August 6, 2012 / 3:46 PM / 7 years ago

Four reasons to worry about municipal bonds

CHICAGO (Reuters) - Given the recent scandal over Libor pricing, it’s easy to think that municipal bond markets may be the next to be outed for pricing irregularities.

A concrete sign marking the city limits for San Bernardino, California is seen July 11, 2012. REUTERS/Alex Gallardo

While you shouldn’t worry about the majority of high-rated municipal bonds defaulting, there are some serious issues about opaque pricing and dealer profits in this nearly $4 trillion market. If you’re in the game, you may not be getting the best deal.

There’s also a cause for concern as high-profile municipal bankruptcies are still occurring four years after the housing meltdown. The California city of San Bernardino was the most recent bankruptcy in the Golden State, following two others that filed in the past two months.

In reviewing muni regulation recently, the U.S. Securities and Exchange Commission last week criticized the municipal market, citing its illiquidity and lack of transparent pricing information and indexes for market data, including those prepared by Thomson Reuters (the company is working with the SEC and Municipal Securities Rulemaking Board (MSRB)).

Municipal bonds are not regulated the same way as stocks and mutual- and exchange-traded funds and don’t have the same rigorous disclosure. They are mainly under the purview of the MSRB, a self-regulator, which is now reviewing the SEC’s findings.

More investor protection is needed. Here are some items worth discussing with your broker or adviser when buying muni bonds:

1. How much is the bond really costing you?

A broker or adviser “marks up” a bond from the market price to cover their commission. This is not always fully disclosed.

Lou Straney, a litigation consultant who represents investors, says he’s seen mark-ups as high as 3 percent to 5 percent. The SEC study cited research that found average spreads for muni bond trades to be almost 2 percent for municipal bonds, compared to 1.24 percent for corporate bonds and 0.4 percent for stocks.

Robert Stammers, a chartered financial analyst and director of investor education for the CFA Institute, said industry rules “permit sellers to mark up their bonds for investors up to 5 percent, although 1 percent to 2 percent is closer to the norm.”

Considering that you can buy a brand-name portfolio of municipal bonds (see below) through an exchange-traded fund for 0.35 percent annually plus a small brokerage commission, any markup above that can seem excessive, so be sure to ask and shop around.

2. What kind of bond are you buying?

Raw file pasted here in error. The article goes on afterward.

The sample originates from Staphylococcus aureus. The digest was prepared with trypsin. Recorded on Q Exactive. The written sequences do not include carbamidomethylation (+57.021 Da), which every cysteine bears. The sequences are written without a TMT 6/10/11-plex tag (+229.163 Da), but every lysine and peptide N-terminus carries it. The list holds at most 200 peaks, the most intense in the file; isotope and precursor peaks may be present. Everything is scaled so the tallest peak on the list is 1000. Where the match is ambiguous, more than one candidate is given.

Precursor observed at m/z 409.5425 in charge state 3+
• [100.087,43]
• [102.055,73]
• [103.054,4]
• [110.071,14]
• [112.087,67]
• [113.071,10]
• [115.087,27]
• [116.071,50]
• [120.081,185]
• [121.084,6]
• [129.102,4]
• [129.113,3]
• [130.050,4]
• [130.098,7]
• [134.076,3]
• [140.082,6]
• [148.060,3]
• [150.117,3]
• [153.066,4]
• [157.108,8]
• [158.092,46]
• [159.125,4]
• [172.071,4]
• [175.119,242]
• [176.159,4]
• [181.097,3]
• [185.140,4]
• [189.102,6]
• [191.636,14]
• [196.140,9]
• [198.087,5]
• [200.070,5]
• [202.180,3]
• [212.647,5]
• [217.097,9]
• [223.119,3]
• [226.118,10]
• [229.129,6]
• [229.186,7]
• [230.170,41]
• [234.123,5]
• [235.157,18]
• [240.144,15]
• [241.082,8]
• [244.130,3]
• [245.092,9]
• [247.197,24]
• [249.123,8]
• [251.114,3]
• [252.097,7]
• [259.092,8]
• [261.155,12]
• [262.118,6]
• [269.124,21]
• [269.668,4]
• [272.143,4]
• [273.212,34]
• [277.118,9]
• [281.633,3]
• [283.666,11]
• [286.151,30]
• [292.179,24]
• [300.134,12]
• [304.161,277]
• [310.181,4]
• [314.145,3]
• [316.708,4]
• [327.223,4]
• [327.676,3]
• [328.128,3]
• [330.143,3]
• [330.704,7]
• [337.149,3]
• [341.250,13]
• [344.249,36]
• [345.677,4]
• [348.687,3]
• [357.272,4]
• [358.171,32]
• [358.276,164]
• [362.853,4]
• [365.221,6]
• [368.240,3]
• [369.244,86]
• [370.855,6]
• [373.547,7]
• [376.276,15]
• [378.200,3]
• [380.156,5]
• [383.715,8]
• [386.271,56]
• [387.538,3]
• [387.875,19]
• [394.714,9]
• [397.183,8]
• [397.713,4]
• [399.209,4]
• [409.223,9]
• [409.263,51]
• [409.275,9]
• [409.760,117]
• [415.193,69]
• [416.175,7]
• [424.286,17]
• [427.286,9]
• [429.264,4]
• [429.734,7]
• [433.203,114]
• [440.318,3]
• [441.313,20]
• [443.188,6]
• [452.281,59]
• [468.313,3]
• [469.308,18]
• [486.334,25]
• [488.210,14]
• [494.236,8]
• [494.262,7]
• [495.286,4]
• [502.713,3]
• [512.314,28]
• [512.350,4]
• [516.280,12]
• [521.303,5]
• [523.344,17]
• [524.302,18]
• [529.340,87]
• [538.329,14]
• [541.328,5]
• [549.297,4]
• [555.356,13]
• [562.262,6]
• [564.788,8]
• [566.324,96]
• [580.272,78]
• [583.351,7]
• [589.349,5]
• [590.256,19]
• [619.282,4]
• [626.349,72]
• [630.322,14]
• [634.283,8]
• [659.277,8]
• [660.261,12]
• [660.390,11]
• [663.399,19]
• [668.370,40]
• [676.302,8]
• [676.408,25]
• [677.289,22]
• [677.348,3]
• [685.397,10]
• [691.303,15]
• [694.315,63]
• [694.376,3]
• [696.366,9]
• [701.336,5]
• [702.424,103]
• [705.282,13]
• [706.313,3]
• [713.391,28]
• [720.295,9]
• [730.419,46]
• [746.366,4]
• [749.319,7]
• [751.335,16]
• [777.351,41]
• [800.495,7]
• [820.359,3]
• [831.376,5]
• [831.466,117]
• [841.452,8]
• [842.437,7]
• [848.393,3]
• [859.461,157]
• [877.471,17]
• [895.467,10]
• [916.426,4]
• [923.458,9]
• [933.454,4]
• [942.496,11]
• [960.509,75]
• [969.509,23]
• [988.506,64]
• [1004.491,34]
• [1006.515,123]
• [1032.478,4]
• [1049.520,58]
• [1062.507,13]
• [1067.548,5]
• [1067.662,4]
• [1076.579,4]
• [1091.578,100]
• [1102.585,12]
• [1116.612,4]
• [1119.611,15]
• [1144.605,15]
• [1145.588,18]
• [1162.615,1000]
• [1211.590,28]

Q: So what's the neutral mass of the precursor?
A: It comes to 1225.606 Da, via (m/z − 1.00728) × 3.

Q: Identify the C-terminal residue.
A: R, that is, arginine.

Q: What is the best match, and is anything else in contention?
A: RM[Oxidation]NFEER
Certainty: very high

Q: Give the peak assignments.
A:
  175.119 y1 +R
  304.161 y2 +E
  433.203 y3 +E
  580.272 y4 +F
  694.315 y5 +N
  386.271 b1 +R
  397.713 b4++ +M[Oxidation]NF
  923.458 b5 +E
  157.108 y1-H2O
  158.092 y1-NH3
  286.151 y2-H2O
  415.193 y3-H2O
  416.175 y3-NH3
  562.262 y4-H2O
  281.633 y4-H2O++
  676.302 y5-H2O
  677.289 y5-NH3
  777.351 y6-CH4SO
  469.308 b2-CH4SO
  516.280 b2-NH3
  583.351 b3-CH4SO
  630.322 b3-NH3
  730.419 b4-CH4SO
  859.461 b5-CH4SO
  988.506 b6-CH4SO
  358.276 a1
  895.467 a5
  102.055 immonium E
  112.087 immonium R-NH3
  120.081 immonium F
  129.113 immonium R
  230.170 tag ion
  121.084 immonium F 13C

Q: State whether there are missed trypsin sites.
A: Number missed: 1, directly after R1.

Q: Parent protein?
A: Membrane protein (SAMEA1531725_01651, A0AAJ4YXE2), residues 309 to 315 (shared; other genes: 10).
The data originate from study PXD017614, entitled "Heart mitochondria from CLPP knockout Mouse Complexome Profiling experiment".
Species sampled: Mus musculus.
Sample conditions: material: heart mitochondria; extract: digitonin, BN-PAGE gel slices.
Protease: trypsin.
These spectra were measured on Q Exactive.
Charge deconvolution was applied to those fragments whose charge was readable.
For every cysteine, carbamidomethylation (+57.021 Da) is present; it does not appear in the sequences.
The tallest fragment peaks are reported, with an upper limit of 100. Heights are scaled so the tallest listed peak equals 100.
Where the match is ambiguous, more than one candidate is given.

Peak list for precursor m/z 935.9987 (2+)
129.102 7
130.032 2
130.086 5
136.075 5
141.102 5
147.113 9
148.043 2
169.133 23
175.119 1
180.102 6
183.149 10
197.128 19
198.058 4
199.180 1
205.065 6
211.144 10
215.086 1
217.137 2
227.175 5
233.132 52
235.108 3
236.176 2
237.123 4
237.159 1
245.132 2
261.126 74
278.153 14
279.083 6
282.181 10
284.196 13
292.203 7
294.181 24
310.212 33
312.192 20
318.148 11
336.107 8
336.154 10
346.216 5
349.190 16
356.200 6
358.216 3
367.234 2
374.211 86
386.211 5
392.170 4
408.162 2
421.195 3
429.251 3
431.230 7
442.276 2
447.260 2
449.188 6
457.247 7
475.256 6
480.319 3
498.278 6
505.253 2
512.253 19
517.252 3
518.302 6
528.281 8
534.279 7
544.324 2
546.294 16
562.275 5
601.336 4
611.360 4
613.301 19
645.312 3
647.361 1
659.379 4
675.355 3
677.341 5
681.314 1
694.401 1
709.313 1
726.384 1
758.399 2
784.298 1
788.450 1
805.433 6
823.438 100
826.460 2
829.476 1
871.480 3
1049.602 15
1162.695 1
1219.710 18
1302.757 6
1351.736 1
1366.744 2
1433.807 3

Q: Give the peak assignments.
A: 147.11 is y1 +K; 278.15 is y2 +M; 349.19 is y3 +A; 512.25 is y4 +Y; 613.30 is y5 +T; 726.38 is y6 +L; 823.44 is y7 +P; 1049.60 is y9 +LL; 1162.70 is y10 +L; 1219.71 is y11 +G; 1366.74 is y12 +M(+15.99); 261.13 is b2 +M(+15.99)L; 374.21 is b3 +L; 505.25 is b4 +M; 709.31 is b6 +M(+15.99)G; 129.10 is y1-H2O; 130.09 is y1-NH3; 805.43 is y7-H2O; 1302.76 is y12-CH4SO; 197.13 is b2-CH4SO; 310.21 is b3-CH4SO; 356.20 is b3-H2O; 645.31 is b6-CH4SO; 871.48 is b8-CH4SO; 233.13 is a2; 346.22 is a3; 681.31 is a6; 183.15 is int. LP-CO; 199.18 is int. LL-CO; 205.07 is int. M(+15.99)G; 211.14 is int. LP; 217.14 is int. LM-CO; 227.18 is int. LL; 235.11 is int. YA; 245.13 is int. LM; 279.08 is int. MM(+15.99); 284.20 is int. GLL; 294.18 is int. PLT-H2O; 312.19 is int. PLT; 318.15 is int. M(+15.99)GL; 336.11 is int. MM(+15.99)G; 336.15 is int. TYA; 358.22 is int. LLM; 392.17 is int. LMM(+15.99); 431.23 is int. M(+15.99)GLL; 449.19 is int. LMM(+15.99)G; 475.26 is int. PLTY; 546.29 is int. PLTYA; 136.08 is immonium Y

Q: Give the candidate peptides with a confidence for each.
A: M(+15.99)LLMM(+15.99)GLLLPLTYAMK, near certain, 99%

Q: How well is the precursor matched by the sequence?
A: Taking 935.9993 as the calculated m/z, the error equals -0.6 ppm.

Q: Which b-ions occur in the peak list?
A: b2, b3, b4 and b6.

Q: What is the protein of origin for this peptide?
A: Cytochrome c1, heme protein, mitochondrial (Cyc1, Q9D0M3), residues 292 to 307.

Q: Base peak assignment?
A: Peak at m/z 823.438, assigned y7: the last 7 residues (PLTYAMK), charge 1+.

General-obligation bonds are the most common, but there are also non-public “conduit” bonds that raise money for healthcare and sports facilities. They may not be covered by the municipalities issuing them, and so may be at much higher risk for default. Be careful.

3. Are you getting the right information?

The SEC found that the secondary market for munis was “relatively opaque.” You need solid information on the likelihood of default and the underlying credit of the issuer.

Some information is available from the MSRB’s EMMA system, but it’s helpful if the firm you’re buying the bond from regularly researches the bonds it sells and updates you. You also need to know about call features - an issuer can call back the bond and you can lose principal - and how you could resell the bond.

Also, there may be no viable secondary market for many bonds and trading firms may have conflicts of interest. Does the issuer use derivatives? Are you buying a variable-rate bond, which may be riskier than a fixed-rate issue? Also ask about “debt-service coverage,” which shows the issuer’s ability to cover future bond payments.

4. Are you getting quality default-risk information?

Generally, the highest-rated bonds are at low risk for default. Although yields are much higher, when you get below investment grade, you’re rolling the dice. Last year saw $1.06 billion in defaults, which was down about 61 percent from the previous year.

In the wake of the 2008 meltdown, by comparison, 194 issuers defaulted on almost $7 billion in bonds. As public agencies gradually recover from the recession, they are able to get their fiscal houses in order, but areas still struggling with the housing crisis are still going to get pinched by lower tax revenues.

Transparency is essential since the risk of default and overpricing doesn’t always stick out like a sore thumb. “On the secondary market, there’s no public access to pricing,” Stammers added, “Most of the information is coming off of systems held by the broker-dealers.”

As an investor, you’ll be offered a daunting amount of information and your eyes may glaze over when looking at a prospectus. Find an adviser, such as a certified financial planner or chartered financial analyst, who regularly buys munis to tell you what you need to know.

If you don’t want to buy individual bonds, but still need the tax-exempt income they provide, consider an exchange-traded fund like the PIMCO Intermediate Bond Strategy fund or PowerShares Insured National Municipal bond portfolio, which invest in a basket of bonds.

(The author is a Reuters columnist and the opinions expressed are his own. For more from John Wasik see

Follow us @ReutersMoney or here Editing by Beth Pinsker Gladstone and Kenneth Barry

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